Alternative Routes to Teaching

Alternative Routes to Teaching Mapping the New Landscape of Teacher Education

Edited by Pam Grossman and Susanna Loeb
paper, 256 Pages
Pub. Date: October 2008
ISBN-13: 978-1-934742-00-6
Price: $33.00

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Pub. Date: October 2008
ISBN-13: 978-1-61250-045-4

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Over the past 20 years, alternative certification for teachers has emerged as a major avenue of teacher preparation. The proliferation of new pathways has spurred heated debate over how best to recruit, prepare, and support qualified teachers.


Alternative Routes to Teaching is a timely, thoughtful book about one of the most pressing and controversial problems in American education today. This volume brings new and much-needed sophistication to ongoing debates about teacher preparation. — Marilyn Cochran-Smith, Professor of Education, John E. Cawthorne Millennium Chair in Teacher Education for Urban Schools, and Director of the Doctoral Program in Curriculum and Instruction, Lynch School of Education, Boston College

A better book on this subject could not have been written. Alternative Routes to Teaching is a must-read for everyone involved in planning for the future of teaching. — Emily Feistritzer, President and CEO, National Center for Education Information, National Center for Alternative Certification

At a time when the education of teachers is undergoing tectonic shifts, this work by Grossman, Loeb, and their colleagues represents an invaluable contribution. They introduce evidence where empty rhetoric has reigned and offer prudent evaluations of the available data to inform a policy debate dominated by ideology. — Lee S. Shulman, President, The Carnegie Foundation for the Advancement of Teaching, and Charles E. Ducommun Professor of Education Emeritus, Stanford University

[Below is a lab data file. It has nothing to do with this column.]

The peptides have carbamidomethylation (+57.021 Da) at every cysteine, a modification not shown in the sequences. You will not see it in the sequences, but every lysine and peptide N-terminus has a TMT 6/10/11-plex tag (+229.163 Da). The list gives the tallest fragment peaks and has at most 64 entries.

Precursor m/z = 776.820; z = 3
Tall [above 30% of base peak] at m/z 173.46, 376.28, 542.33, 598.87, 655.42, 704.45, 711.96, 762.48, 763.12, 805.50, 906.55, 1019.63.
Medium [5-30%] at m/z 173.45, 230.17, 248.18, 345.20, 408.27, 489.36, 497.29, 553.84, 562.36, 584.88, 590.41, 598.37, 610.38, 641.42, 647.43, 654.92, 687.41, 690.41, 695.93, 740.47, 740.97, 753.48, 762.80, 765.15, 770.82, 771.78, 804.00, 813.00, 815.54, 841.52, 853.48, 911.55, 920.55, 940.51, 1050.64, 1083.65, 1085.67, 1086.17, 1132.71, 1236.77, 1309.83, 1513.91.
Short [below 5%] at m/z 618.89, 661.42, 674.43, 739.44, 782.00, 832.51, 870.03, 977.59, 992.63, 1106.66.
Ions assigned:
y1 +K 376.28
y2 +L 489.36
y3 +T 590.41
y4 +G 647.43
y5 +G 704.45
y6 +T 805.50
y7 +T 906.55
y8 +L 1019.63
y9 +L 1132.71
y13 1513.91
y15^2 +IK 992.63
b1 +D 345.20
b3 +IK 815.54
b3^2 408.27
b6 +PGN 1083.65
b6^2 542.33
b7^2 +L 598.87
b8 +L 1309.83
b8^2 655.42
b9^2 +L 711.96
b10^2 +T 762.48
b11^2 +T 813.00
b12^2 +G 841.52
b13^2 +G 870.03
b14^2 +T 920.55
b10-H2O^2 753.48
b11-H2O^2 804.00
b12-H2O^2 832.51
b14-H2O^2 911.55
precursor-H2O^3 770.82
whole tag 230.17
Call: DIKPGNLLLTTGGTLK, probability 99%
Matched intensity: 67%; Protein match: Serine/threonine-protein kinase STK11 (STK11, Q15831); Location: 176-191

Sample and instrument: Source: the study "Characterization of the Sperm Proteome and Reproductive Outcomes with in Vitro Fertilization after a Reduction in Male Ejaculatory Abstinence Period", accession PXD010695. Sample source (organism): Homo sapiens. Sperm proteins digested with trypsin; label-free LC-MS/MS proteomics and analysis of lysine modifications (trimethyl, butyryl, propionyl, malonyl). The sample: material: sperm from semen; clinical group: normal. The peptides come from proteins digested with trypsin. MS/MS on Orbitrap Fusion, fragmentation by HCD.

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About the Editors

Pam Grossman is a professor of education at Stanford University. Her research focuses on the relationship between policy and practice in the area of teacher education, adolescent literacy, and professional education. A former high school English teacher, Grossman teaches the prospective English teachers in Stanford’s teacher-education program. Along with her colleagues Don Boyd, Hamilton Lankford, Susanna Loeb, and James Wyckoff, she has been engaged in a three-year study of pathways into teaching in New York City schools, focusing on the features of preparation that affect student achievement and teacher retention.

Susanna Loeb is an associate professor of education at Stanford University and director of the Institute for Research on Education Policy and Practice. She specializes in the economics of education and the relationship between schools and federal, state, and local policies. She studies resource allocation, looking specifically at how teachers’ preferences and teacher-preparation policies affect the distribution of teaching quality across schools, and how the structure of state finance systems affects the level and distribution of funds to districts. She also studies poverty policies, including welfare reform and early-childhood education programs. Susanna is an associate professor of business (by courtesy) at Stanford, a faculty research fellow at the National Bureau of Economic Research, and codirector of Policy Analysis for California Education.

Table of Contents (PDF)

E-book available through online booksellers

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